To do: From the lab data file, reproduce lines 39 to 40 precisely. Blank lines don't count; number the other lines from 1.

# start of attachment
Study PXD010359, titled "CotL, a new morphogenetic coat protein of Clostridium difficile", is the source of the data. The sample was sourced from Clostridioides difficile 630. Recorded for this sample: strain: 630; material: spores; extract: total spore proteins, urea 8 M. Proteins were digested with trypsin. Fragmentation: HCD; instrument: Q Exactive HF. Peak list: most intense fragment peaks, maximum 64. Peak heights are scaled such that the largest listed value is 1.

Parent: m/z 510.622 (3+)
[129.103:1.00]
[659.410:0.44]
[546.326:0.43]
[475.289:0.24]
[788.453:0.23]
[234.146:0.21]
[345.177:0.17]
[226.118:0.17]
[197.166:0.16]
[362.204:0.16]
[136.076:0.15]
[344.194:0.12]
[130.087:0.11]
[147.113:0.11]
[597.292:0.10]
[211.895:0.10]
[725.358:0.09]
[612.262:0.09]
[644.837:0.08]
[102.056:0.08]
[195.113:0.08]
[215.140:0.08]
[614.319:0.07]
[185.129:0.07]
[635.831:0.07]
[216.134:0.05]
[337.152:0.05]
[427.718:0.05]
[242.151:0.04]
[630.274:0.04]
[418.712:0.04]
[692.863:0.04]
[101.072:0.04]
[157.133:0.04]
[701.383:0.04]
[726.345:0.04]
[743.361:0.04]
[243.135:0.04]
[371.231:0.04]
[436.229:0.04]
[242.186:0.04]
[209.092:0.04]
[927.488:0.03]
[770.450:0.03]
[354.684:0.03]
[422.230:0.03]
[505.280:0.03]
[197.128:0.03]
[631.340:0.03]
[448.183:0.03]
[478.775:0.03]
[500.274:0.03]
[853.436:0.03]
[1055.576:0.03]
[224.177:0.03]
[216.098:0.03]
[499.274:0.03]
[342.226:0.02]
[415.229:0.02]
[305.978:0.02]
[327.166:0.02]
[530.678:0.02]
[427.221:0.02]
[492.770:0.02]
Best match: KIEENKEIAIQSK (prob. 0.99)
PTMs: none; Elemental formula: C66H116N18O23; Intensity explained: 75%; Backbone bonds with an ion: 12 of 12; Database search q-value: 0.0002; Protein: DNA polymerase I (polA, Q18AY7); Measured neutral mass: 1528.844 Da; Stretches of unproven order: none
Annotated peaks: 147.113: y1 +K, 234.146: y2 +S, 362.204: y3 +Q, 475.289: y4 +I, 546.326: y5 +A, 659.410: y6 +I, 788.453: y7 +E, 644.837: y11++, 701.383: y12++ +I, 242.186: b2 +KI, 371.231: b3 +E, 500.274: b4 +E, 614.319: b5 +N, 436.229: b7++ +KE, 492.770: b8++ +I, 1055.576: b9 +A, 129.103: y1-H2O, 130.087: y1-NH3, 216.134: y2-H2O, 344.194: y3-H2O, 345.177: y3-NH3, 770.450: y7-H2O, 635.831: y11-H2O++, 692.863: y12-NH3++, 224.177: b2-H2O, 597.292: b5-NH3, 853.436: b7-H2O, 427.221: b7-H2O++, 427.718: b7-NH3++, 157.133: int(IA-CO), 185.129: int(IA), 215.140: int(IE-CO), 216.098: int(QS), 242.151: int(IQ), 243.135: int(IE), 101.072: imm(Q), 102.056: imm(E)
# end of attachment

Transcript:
[743.361:0.04]
[243.135:0.04]